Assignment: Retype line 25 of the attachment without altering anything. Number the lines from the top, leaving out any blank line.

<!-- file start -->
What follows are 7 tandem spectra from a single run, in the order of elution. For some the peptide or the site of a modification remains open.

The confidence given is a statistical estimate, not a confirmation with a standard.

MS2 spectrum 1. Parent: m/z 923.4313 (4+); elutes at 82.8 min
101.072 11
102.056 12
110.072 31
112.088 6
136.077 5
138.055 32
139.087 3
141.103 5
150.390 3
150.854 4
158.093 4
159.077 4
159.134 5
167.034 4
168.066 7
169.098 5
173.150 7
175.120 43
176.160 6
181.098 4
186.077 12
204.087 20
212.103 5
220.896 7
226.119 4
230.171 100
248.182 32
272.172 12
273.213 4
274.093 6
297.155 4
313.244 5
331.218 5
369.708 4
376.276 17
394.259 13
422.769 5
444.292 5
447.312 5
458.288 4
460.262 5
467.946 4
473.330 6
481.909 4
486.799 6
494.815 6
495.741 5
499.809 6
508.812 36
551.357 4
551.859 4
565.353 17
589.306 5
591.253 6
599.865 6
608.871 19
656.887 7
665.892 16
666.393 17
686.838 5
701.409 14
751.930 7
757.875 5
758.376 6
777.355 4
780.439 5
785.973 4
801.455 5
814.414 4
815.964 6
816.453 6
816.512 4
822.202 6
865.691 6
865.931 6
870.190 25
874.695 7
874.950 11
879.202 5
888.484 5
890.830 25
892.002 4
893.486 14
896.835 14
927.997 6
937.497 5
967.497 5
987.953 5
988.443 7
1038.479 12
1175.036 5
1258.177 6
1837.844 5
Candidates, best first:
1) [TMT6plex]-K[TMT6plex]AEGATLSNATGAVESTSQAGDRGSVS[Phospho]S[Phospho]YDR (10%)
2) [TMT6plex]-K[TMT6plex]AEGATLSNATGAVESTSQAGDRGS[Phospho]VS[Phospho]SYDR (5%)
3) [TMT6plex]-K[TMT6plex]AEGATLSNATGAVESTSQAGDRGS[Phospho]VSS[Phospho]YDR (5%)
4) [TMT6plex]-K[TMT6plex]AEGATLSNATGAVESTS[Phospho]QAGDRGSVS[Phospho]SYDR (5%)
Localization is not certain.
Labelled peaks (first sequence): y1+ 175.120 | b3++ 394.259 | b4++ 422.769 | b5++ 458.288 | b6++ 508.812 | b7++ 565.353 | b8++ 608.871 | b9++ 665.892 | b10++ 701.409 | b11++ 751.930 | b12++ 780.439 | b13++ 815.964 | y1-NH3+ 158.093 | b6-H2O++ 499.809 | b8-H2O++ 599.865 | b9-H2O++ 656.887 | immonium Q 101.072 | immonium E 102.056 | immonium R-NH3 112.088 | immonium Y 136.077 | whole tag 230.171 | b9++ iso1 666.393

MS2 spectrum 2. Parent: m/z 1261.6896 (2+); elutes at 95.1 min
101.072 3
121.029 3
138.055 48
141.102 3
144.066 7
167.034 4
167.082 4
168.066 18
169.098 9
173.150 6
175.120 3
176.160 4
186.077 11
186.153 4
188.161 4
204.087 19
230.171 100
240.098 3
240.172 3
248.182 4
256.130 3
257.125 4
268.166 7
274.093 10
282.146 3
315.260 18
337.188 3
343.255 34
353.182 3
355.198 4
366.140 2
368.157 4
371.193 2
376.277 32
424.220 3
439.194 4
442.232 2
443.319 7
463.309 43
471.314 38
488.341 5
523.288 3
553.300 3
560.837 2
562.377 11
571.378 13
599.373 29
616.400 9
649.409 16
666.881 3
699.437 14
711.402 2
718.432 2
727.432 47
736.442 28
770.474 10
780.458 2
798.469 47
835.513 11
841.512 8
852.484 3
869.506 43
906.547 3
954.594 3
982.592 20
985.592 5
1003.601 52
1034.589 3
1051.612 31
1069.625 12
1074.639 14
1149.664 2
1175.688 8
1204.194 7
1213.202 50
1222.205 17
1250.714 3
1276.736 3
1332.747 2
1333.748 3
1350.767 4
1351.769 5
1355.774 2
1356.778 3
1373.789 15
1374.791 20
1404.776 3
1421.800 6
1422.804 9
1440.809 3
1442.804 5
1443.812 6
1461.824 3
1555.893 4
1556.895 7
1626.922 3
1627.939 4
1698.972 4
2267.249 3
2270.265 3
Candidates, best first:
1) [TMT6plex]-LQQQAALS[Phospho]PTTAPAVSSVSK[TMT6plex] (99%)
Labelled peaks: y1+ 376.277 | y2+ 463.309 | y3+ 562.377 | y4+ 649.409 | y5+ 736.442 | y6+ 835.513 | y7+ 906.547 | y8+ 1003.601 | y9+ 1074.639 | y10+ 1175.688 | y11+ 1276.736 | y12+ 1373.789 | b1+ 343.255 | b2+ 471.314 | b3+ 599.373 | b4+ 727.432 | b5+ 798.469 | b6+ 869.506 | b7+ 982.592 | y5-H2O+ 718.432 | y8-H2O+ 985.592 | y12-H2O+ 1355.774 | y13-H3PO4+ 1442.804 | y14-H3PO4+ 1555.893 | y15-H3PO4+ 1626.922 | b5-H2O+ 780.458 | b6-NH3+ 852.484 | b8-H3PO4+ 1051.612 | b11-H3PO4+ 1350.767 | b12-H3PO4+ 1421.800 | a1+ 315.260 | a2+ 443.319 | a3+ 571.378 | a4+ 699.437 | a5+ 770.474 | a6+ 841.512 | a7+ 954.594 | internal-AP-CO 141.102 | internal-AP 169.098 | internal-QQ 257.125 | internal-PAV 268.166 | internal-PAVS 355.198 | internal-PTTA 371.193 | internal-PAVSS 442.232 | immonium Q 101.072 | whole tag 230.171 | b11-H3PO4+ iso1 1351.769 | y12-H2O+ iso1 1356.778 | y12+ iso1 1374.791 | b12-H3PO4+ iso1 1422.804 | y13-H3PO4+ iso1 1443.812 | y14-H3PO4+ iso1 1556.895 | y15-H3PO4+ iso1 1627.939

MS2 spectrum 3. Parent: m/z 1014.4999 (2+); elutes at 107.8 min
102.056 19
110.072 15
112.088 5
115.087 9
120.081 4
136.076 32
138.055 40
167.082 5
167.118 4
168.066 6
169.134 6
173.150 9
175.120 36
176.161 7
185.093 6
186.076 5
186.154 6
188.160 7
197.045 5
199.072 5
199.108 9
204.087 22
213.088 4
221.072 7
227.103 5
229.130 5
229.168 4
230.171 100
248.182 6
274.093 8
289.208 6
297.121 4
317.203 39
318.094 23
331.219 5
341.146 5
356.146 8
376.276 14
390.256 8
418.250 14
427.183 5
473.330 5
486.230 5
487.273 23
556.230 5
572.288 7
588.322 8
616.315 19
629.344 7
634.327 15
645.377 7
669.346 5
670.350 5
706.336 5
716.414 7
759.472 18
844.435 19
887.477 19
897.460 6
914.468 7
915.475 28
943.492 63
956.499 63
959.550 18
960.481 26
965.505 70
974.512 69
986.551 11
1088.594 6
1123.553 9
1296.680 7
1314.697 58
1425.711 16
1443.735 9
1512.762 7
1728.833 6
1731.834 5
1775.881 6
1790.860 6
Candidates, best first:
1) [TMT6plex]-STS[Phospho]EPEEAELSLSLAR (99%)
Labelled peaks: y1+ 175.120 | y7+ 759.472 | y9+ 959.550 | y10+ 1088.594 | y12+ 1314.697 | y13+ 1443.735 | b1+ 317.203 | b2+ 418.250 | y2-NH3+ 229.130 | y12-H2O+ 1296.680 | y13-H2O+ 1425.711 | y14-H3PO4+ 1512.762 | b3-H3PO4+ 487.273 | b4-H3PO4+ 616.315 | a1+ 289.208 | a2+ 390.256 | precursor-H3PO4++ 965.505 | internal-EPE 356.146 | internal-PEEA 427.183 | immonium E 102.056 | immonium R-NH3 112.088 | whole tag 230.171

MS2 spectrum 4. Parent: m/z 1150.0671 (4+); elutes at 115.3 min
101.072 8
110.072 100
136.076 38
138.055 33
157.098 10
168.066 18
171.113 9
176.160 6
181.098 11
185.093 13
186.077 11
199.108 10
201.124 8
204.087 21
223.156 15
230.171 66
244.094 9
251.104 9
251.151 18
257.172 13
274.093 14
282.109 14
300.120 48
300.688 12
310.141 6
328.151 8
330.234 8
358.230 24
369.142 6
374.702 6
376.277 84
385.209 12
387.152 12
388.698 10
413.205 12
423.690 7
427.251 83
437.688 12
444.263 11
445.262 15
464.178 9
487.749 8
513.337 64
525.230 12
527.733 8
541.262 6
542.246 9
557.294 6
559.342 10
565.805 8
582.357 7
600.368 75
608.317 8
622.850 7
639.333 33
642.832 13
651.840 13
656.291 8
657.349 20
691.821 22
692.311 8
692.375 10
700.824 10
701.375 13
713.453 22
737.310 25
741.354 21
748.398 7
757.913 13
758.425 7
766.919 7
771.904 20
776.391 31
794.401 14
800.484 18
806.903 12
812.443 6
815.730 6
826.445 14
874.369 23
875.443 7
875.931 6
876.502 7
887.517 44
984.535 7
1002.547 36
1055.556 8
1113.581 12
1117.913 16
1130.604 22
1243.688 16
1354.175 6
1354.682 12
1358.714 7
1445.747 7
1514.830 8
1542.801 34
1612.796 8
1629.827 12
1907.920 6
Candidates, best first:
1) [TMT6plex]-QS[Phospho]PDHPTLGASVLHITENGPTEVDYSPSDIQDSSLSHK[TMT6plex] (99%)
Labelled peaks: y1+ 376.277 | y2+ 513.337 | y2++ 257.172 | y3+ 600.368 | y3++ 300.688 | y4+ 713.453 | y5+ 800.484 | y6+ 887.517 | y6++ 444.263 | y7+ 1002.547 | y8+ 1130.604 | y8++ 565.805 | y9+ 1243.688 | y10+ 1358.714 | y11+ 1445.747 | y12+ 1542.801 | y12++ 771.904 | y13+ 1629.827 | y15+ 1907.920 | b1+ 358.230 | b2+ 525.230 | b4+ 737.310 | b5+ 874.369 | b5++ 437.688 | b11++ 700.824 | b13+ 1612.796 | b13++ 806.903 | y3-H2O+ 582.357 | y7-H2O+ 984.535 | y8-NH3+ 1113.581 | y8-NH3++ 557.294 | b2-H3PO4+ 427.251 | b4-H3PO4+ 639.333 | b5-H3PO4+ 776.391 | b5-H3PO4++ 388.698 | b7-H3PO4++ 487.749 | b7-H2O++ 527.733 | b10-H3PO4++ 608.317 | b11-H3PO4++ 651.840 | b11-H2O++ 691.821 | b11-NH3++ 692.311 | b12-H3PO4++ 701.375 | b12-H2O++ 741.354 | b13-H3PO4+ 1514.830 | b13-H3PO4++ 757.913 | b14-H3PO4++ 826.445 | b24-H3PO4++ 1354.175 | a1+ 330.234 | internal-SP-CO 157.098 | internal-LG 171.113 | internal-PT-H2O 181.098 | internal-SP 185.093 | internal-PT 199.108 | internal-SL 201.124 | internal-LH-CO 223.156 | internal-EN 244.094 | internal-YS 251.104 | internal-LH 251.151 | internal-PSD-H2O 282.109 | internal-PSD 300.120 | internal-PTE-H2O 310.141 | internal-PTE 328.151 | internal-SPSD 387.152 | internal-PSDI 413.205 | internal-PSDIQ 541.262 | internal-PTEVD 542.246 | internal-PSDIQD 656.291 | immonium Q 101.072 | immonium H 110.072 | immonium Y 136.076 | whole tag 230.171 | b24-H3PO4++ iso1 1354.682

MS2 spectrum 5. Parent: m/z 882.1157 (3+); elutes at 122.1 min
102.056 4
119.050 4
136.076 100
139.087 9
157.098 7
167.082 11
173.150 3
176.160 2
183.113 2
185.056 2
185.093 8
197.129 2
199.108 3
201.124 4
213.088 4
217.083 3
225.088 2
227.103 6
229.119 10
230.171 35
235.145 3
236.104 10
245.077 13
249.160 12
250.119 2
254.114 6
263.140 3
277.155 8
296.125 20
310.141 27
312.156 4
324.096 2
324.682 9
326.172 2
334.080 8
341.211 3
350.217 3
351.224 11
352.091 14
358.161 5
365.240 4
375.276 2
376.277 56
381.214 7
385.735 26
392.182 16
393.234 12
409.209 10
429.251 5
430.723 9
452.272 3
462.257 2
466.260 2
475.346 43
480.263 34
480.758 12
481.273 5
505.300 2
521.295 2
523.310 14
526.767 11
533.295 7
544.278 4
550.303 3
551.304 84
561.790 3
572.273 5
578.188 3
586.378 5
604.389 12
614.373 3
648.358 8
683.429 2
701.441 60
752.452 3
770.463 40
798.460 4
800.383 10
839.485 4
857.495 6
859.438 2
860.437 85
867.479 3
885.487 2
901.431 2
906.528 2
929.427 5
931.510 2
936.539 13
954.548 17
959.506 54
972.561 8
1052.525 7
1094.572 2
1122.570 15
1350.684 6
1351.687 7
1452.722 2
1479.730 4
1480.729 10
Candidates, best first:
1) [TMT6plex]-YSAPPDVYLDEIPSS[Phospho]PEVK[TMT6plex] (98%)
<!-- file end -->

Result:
204.087 20